Scotch Cap Light

From Wikipedia, the free encyclopedia
Jump to: navigation, search
Scotch Cap Light
USCGscotchcap1950.JPG
1950 lighthouse
Scotch Cap Light is located in Alaska
Scotch Cap Light
Alaska
Location Unimak Island
Alaska
United States
Coordinates 54°23′40″N 164°44′41″W / 54.39444°N 164.74472°W / 54.39444; -164.74472Coordinates: 54°23′40″N 164°44′41″W / 54.39444°N 164.74472°W / 54.39444; -164.74472
Year first constructed 1903 (first)
1940 (second)
1950 (third)
Year first lit date n/a (current)
Automated 1971
Construction metal skeletal tower (current) )
wooden tower (first)
concrete tower (second)
masonry building with short tower on the roof (third
Tower shape square pyramidal skeletal tower with balcony and light (current)
octagonal prism tower (first)
square parallelepiped tower (second)
short tower with light (third)
Height 26 feet (7.9 m)
Focal height 110 feet (34 m)
Original lens Third-order Fresnel lens
Light source solar power
Characteristic Fl W 6s.
Admiralty number G6912
ARLHS number ALH-016
USCG number 6-1220
Managing agent

United States Coast Guard[1] [2]

[3]

The Scotch Cap Light is a lighthouse located on the southwest corner of Unimak Island in Alaska. It was the first station established on the outside coast of Alaska.

History[edit]

In 1903, the Scotch Cap Light was built. The original lighthouse was a 45-foot (14 meter) wood tower on an octagonal wood building. According to the Coast Guard Historian's Office, the lighthouse was witness to several ship wrecks.[4]

In 1909, the cannery supply ship Columbia wrecked. The 194 crew members were guests of the keepers for two weeks before a rescue ship could remove them. In 1930, the Japanese freighter Koshun Maru became lost in a snowstorm and beached near the light. In 1940, a new concrete reinforced lighthouse and fog-signal building was erected near the site of the original lighthouse. In 1942, the Russian freighter Turksib wrecked near the station. The 60 survivors lived at the station for several weeks because rough seas prevented a rescue ship from reaching the station.

The 1940 aid to navigation was the "twin" of the Sand Hills Light in Michigan's Keweenaw Peninsula, replicating much of its design.[5]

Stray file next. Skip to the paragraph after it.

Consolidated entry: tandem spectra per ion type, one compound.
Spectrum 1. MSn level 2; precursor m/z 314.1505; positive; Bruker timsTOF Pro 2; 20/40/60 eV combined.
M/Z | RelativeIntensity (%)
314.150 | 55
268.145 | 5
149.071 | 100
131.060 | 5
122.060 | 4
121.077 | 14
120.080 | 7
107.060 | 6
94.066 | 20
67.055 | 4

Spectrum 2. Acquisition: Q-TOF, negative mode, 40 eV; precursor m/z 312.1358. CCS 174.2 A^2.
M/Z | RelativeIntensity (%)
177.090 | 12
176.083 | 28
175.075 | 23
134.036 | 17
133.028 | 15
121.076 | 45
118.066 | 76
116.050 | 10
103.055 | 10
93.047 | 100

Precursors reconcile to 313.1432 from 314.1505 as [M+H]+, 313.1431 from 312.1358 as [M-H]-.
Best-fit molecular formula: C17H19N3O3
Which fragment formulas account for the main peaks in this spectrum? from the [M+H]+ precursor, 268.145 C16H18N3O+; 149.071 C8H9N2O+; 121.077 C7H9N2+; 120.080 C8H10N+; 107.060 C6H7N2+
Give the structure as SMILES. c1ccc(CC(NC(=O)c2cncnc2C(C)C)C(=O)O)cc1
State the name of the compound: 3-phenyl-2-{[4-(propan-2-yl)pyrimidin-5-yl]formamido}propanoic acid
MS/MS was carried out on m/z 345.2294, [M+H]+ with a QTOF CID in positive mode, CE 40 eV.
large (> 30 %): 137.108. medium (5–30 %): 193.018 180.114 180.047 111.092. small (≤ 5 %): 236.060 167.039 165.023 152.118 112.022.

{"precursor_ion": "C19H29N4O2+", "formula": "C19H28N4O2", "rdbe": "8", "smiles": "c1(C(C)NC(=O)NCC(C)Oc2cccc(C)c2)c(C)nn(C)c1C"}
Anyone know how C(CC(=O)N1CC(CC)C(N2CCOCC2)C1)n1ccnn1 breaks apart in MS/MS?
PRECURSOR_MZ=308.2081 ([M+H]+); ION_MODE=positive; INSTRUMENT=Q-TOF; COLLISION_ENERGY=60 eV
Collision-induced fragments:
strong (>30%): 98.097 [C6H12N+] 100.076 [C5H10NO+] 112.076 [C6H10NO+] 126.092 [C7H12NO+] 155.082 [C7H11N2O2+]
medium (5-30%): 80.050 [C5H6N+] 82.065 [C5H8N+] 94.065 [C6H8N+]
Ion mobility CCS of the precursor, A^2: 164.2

In 1945, Anthony Petit was assigned the lighthouse keeper to the Scotch Cap Light as the head of a five-man crew. All of the men were killed on April 1, 1946 during the 1946 Aleutian Islands earthquake, when a massive tsunami struck the station, destroying it.[6][7] This was the worst disaster to ever befall a land-based Coast Guard light station.[8][9] The United States Coast Guard has named a Keeper class buoy tender USCGC Anthony Petit (WLM-558) based in Ketchikan, Alaska in his honor.[10]

In 1946, in the wake of the tsunami disaster, a temporary unwatched light was established. The new permanent structure was completed in the early 1950s, and the temporary light was discontinued. The lighthouse was automated in 1971. A skeletal tower replaced the 1950s structure, and the fog signal was discontinued.[4]

Gallery[edit]

See also[edit]

References[edit]

  1. ^ Cape Spencer The Lighthouse Directory. University of North Carolina at Chapel Hill. Retrieved 8 June 2016
  2. ^ Alaska Historic Light Station Information & Photography United States Coast Guard. Retrieved 8 June 2016
  3. ^ Scotch Cape Light Lighthouse Explorer. Retrieved 8 June 2016
  4. ^ a b "Historic Light Station Information and Photography: Alaska". United States Coast Guard Historian's Office. Retrieved 2008-10-26. 
  5. ^ Sand Hills Light Bed and Breakfast, Exploring the North.
  6. ^ DrGeorgePC website with photos
  7. ^ Baker, James, Tsunami at Scotch Cap, March 2005, Lighthouse Digest.
  8. ^ Dowling Dennis, The Demise Of Scotch Cap Light Station.
  9. ^ Rowlett, Russ. "Lighthouses of Alaska". The Lighthouse Directory. University of North Carolina at Chapel Hill. 
  10. ^ U.S.C.G.C. Anthony Petit.

External links[edit]